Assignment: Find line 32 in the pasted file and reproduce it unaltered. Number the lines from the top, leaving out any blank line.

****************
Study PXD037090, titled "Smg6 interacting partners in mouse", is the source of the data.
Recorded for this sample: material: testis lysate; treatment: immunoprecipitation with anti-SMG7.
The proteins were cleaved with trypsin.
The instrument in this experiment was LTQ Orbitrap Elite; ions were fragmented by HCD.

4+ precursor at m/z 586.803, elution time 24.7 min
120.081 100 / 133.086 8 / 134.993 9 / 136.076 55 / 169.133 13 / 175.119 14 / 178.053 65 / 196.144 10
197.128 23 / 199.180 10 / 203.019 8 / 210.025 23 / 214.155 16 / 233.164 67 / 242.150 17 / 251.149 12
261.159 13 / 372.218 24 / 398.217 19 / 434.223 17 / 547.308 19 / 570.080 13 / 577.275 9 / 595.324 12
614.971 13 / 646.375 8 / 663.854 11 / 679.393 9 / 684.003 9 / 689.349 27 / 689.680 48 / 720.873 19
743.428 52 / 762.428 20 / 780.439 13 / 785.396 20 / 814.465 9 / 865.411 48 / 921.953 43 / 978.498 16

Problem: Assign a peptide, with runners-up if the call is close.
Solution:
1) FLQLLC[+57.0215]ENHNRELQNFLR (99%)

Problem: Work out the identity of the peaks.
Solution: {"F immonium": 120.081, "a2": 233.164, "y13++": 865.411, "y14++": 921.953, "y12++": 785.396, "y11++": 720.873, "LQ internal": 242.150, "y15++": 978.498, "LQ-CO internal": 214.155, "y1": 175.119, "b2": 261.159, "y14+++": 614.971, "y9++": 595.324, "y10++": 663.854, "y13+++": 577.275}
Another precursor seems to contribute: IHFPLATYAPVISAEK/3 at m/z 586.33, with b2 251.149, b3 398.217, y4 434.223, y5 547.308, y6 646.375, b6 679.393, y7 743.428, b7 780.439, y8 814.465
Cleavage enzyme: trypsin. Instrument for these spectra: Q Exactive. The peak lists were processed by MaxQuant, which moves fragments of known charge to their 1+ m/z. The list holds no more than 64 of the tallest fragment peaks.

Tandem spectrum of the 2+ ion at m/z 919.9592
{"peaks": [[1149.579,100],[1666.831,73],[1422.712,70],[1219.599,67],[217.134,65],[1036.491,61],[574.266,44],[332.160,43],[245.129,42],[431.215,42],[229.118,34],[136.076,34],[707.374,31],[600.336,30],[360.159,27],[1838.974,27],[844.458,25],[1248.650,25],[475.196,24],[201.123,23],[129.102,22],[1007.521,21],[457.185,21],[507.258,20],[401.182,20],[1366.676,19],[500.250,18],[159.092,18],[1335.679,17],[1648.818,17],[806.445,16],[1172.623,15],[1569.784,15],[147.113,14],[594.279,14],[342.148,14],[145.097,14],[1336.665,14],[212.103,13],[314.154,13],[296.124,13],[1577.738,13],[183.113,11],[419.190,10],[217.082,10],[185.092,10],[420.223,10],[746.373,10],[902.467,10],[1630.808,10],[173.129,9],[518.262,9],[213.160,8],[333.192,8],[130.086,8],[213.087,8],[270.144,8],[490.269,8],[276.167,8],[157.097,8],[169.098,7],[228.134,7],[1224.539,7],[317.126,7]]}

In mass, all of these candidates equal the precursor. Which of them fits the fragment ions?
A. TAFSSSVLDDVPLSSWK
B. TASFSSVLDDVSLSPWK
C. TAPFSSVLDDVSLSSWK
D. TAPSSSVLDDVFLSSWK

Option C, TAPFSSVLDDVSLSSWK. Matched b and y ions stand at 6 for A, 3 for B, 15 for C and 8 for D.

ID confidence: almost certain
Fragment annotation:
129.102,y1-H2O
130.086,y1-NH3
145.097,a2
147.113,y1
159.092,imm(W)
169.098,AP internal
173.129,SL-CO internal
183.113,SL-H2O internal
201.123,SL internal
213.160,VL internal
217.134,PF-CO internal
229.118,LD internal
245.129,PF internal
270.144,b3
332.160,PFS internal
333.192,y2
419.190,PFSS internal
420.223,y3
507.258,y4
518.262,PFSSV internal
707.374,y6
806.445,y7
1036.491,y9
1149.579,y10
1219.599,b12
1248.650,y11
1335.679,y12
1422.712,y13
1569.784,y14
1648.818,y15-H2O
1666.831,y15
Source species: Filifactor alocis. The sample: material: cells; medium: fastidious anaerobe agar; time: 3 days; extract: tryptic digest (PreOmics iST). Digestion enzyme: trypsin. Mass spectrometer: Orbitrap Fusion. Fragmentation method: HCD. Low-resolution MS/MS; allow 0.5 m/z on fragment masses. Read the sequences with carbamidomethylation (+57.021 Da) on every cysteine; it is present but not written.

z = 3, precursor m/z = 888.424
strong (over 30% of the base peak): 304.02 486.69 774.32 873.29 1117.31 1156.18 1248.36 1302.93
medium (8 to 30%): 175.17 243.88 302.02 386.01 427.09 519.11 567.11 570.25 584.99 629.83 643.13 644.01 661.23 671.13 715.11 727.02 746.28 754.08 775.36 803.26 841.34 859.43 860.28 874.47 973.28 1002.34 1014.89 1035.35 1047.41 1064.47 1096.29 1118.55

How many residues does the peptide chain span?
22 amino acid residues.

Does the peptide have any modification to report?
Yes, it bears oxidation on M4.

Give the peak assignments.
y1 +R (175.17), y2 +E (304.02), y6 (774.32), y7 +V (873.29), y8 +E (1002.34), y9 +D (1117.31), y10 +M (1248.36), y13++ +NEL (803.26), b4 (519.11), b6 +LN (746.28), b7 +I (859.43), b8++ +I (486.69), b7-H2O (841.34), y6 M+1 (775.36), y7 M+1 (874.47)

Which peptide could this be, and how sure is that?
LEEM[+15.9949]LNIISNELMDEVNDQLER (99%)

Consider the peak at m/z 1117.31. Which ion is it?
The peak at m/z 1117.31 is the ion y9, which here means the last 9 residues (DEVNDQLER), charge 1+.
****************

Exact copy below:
159.092,imm(W)